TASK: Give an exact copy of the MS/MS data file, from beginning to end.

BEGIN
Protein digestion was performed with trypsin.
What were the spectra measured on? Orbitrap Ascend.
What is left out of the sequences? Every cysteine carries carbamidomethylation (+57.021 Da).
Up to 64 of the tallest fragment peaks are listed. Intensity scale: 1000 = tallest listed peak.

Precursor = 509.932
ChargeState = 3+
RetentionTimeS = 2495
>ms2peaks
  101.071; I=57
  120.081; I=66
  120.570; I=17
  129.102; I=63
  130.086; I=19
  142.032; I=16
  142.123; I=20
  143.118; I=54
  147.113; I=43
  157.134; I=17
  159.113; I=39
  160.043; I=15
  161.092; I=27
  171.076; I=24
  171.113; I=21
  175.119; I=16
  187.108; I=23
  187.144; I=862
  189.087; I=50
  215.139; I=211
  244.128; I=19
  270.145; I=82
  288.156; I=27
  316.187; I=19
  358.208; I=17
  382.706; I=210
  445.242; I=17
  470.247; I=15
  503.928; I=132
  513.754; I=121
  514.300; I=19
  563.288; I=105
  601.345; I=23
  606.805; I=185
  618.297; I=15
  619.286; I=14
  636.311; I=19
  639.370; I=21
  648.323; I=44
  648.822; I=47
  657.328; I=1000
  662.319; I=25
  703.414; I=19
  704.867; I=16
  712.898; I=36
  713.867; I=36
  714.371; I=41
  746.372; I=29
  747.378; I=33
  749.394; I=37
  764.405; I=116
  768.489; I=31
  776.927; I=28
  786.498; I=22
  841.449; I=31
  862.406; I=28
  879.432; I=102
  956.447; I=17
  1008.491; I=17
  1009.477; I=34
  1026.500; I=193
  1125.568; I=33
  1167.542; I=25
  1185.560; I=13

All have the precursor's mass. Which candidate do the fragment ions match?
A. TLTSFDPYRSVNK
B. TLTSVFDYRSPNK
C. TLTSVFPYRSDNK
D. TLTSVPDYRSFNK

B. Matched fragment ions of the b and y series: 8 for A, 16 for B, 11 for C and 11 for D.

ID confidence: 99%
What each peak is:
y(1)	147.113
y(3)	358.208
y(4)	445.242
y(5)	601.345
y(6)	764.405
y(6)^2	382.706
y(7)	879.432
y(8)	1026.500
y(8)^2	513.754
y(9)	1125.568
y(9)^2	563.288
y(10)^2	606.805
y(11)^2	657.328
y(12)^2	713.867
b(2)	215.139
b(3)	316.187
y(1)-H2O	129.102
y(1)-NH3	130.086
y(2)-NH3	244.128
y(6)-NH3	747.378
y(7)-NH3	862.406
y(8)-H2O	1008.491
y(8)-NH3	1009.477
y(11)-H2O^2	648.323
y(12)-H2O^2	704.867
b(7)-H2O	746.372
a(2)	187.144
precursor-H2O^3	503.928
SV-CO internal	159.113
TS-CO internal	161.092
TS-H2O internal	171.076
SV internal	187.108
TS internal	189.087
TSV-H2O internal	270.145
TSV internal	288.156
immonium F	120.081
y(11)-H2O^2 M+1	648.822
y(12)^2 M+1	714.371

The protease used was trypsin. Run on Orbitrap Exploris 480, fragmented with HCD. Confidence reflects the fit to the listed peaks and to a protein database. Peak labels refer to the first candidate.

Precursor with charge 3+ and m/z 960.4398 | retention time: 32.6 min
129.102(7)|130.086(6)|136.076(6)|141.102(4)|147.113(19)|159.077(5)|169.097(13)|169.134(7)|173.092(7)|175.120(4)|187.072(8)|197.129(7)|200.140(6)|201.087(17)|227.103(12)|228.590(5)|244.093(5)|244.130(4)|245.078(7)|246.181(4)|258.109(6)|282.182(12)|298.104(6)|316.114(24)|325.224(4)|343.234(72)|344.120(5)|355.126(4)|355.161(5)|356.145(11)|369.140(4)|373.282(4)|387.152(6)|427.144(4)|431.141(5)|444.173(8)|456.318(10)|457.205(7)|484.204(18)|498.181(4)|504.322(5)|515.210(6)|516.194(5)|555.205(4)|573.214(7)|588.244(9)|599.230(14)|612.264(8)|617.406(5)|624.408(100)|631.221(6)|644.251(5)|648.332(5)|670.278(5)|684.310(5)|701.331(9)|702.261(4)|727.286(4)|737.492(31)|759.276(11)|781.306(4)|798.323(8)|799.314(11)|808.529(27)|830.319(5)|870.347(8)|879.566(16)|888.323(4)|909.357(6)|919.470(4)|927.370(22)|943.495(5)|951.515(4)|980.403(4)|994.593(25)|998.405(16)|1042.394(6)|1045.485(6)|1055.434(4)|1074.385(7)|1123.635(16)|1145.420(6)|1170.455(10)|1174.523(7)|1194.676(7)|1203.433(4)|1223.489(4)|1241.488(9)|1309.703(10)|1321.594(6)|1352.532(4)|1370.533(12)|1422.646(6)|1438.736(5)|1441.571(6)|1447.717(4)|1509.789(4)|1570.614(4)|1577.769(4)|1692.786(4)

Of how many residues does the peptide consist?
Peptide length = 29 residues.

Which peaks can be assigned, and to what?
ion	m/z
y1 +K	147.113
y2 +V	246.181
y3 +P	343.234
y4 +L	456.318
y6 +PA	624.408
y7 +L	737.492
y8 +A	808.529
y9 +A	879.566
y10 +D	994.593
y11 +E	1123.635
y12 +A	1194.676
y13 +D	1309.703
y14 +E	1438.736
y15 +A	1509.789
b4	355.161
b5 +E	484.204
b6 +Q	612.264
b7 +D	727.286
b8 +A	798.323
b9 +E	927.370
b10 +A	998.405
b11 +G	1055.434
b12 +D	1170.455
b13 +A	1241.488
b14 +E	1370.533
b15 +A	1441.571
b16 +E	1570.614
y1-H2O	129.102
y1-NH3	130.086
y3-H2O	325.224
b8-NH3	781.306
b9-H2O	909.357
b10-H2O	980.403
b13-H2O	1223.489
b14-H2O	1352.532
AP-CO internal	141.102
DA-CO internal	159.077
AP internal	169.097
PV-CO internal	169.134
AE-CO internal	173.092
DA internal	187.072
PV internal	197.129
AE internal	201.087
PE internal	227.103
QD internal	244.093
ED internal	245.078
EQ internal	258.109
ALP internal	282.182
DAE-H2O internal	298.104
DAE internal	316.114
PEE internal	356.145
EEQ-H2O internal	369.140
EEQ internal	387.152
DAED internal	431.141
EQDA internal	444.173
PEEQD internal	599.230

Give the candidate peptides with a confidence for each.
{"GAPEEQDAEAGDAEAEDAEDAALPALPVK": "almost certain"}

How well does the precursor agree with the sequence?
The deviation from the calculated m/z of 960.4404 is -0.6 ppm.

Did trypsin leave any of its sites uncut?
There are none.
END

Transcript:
Protein digestion was performed with trypsin.
What were the spectra measured on? Orbitrap Ascend.
What is left out of the sequences? Every cysteine carries carbamidomethylation (+57.021 Da).
Up to 64 of the tallest fragment peaks are listed. Intensity scale: 1000 = tallest listed peak.

Precursor = 509.932
ChargeState = 3+
RetentionTimeS = 2495
>ms2peaks
  101.071; I=57
  120.081; I=66
  120.570; I=17
  129.102; I=63
  130.086; I=19
  142.032; I=16
  142.123; I=20
  143.118; I=54
  147.113; I=43
  157.134; I=17
  159.113; I=39
  160.043; I=15
  161.092; I=27
  171.076; I=24
  171.113; I=21
  175.119; I=16
  187.108; I=23
  187.144; I=862
  189.087; I=50
  215.139; I=211
  244.128; I=19
  270.145; I=82
  288.156; I=27
  316.187; I=19
  358.208; I=17
  382.706; I=210
  445.242; I=17
  470.247; I=15
  503.928; I=132
  513.754; I=121
  514.300; I=19
  563.288; I=105
  601.345; I=23
  606.805; I=185
  618.297; I=15
  619.286; I=14
  636.311; I=19
  639.370; I=21
  648.323; I=44
  648.822; I=47
  657.328; I=1000
  662.319; I=25
  703.414; I=19
  704.867; I=16
  712.898; I=36
  713.867; I=36
  714.371; I=41
  746.372; I=29
  747.378; I=33
  749.394; I=37
  764.405; I=116
  768.489; I=31
  776.927; I=28
  786.498; I=22
  841.449; I=31
  862.406; I=28
  879.432; I=102
  956.447; I=17
  1008.491; I=17
  1009.477; I=34
  1026.500; I=193
  1125.568; I=33
  1167.542; I=25
  1185.560; I=13

All have the precursor's mass. Which candidate do the fragment ions match?
A. TLTSFDPYRSVNK
B. TLTSVFDYRSPNK
C. TLTSVFPYRSDNK
D. TLTSVPDYRSFNK

B. Matched fragment ions of the b and y series: 8 for A, 16 for B, 11 for C and 11 for D.

ID confidence: 99%
What each peak is:
y(1)	147.113
y(3)	358.208
y(4)	445.242
y(5)	601.345
y(6)	764.405
y(6)^2	382.706
y(7)	879.432
y(8)	1026.500
y(8)^2	513.754
y(9)	1125.568
y(9)^2	563.288
y(10)^2	606.805
y(11)^2	657.328
y(12)^2	713.867
b(2)	215.139
b(3)	316.187
y(1)-H2O	129.102
y(1)-NH3	130.086
y(2)-NH3	244.128
y(6)-NH3	747.378
y(7)-NH3	862.406
y(8)-H2O	1008.491
y(8)-NH3	1009.477
y(11)-H2O^2	648.323
y(12)-H2O^2	704.867
b(7)-H2O	746.372
a(2)	187.144
precursor-H2O^3	503.928
SV-CO internal	159.113
TS-CO internal	161.092
TS-H2O internal	171.076
SV internal	187.108
TS internal	189.087
TSV-H2O internal	270.145
TSV internal	288.156
immonium F	120.081
y(11)-H2O^2 M+1	648.822
y(12)^2 M+1	714.371

The protease used was trypsin. Run on Orbitrap Exploris 480, fragmented with HCD. Confidence reflects the fit to the listed peaks and to a protein database. Peak labels refer to the first candidate.

Precursor with charge 3+ and m/z 960.4398 | retention time: 32.6 min
129.102(7)|130.086(6)|136.076(6)|141.102(4)|147.113(19)|159.077(5)|169.097(13)|169.134(7)|173.092(7)|175.120(4)|187.072(8)|197.129(7)|200.140(6)|201.087(17)|227.103(12)|228.590(5)|244.093(5)|244.130(4)|245.078(7)|246.181(4)|258.109(6)|282.182(12)|298.104(6)|316.114(24)|325.224(4)|343.234(72)|344.120(5)|355.126(4)|355.161(5)|356.145(11)|369.140(4)|373.282(4)|387.152(6)|427.144(4)|431.141(5)|444.173(8)|456.318(10)|457.205(7)|484.204(18)|498.181(4)|504.322(5)|515.210(6)|516.194(5)|555.205(4)|573.214(7)|588.244(9)|599.230(14)|612.264(8)|617.406(5)|624.408(100)|631.221(6)|644.251(5)|648.332(5)|670.278(5)|684.310(5)|701.331(9)|702.261(4)|727.286(4)|737.492(31)|759.276(11)|781.306(4)|798.323(8)|799.314(11)|808.529(27)|830.319(5)|870.347(8)|879.566(16)|888.323(4)|909.357(6)|919.470(4)|927.370(22)|943.495(5)|951.515(4)|980.403(4)|994.593(25)|998.405(16)|1042.394(6)|1045.485(6)|1055.434(4)|1074.385(7)|1123.635(16)|1145.420(6)|1170.455(10)|1174.523(7)|1194.676(7)|1203.433(4)|1223.489(4)|1241.488(9)|1309.703(10)|1321.594(6)|1352.532(4)|1370.533(12)|1422.646(6)|1438.736(5)|1441.571(6)|1447.717(4)|1509.789(4)|1570.614(4)|1577.769(4)|1692.786(4)

Of how many residues does the peptide consist?
Peptide length = 29 residues.

Which peaks can be assigned, and to what?
ion	m/z
y1 +K	147.113
y2 +V	246.181
y3 +P	343.234
y4 +L	456.318
y6 +PA	624.408
y7 +L	737.492
y8 +A	808.529
y9 +A	879.566
y10 +D	994.593
y11 +E	1123.635
y12 +A	1194.676
y13 +D	1309.703
y14 +E	1438.736
y15 +A	1509.789
b4	355.161
b5 +E	484.204
b6 +Q	612.264
b7 +D	727.286
b8 +A	798.323
b9 +E	927.370
b10 +A	998.405
b11 +G	1055.434
b12 +D	1170.455
b13 +A	1241.488
b14 +E	1370.533
b15 +A	1441.571
b16 +E	1570.614
y1-H2O	129.102
y1-NH3	130.086
y3-H2O	325.224
b8-NH3	781.306
b9-H2O	909.357
b10-H2O	980.403
b13-H2O	1223.489
b14-H2O	1352.532
AP-CO internal	141.102
DA-CO internal	159.077
AP internal	169.097
PV-CO internal	169.134
AE-CO internal	173.092
DA internal	187.072
PV internal	197.129
AE internal	201.087
PE internal	227.103
QD internal	244.093
ED internal	245.078
EQ internal	258.109
ALP internal	282.182
DAE-H2O internal	298.104
DAE internal	316.114
PEE internal	356.145
EEQ-H2O internal	369.140
EEQ internal	387.152
DAED internal	431.141
EQDA internal	444.173
PEEQD internal	599.230

Give the candidate peptides with a confidence for each.
{"GAPEEQDAEAGDAEAEDAEDAALPALPVK": "almost certain"}

How well does the precursor agree with the sequence?
The deviation from the calculated m/z of 960.4404 is -0.6 ppm.

Did trypsin leave any of its sites uncut?
There are none.